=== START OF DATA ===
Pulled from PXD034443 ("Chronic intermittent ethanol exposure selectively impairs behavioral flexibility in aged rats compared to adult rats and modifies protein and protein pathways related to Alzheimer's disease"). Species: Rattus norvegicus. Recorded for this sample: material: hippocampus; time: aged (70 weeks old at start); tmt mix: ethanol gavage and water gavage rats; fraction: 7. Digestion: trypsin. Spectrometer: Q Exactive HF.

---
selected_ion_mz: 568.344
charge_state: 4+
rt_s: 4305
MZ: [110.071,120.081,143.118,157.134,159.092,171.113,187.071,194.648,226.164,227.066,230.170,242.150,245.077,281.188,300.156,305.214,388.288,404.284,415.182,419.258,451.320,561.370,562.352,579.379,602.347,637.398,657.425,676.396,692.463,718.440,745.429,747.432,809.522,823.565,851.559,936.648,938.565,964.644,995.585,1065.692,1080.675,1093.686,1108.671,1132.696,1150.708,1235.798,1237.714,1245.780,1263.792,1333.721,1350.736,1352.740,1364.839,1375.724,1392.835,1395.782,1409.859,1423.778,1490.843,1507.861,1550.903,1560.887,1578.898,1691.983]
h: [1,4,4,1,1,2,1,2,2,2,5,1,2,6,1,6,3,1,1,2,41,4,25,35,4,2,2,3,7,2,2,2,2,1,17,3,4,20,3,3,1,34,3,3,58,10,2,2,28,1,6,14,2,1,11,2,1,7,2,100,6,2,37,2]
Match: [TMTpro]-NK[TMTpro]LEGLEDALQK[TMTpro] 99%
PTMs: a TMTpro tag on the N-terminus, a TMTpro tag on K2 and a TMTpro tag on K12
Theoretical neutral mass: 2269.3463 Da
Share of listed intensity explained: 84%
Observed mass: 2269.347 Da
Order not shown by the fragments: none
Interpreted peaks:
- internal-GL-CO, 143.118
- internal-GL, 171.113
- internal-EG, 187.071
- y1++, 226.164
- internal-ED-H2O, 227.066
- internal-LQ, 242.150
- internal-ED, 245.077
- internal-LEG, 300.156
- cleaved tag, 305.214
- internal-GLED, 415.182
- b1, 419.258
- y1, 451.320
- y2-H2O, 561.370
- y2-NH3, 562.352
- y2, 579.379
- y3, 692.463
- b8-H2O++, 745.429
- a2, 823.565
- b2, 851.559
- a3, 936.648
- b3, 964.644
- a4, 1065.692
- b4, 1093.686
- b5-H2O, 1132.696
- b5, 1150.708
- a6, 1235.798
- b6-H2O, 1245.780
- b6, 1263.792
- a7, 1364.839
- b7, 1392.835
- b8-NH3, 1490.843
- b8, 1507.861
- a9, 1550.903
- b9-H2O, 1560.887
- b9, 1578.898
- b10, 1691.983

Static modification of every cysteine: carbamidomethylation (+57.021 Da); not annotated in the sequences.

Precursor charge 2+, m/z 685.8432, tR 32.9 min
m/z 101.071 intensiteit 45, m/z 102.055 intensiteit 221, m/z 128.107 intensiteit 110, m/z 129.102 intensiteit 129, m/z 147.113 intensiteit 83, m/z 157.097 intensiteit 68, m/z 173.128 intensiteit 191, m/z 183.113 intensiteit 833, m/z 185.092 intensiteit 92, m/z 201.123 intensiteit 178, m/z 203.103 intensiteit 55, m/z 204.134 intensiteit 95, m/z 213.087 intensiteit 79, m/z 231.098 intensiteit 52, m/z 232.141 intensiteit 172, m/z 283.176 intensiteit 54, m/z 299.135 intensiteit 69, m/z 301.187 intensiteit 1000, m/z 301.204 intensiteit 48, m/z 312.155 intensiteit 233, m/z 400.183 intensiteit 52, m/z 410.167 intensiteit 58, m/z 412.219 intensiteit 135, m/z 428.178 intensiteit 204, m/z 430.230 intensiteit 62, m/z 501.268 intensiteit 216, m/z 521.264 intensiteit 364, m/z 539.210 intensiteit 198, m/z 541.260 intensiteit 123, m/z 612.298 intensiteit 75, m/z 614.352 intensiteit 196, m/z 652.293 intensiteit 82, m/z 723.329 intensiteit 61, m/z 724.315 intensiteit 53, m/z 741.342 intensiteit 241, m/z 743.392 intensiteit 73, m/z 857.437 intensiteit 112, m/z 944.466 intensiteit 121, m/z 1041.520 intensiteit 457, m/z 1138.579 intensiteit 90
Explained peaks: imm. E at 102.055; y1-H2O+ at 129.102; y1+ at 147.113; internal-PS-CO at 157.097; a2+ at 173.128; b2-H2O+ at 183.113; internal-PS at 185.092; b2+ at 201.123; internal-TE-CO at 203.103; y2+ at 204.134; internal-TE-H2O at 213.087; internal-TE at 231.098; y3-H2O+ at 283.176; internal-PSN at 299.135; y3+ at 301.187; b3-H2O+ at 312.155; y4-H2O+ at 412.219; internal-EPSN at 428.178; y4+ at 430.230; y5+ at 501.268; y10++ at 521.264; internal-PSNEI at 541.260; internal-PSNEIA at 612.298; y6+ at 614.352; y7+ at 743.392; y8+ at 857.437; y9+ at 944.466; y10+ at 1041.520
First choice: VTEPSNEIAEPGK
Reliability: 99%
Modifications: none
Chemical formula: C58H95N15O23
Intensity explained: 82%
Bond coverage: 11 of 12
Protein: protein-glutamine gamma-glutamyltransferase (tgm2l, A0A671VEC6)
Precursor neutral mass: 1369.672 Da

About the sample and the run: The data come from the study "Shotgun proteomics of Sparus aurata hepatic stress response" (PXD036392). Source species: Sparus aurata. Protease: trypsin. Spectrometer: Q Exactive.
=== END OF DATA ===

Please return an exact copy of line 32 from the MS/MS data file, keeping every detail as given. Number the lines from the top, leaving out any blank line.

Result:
- a2, 823.565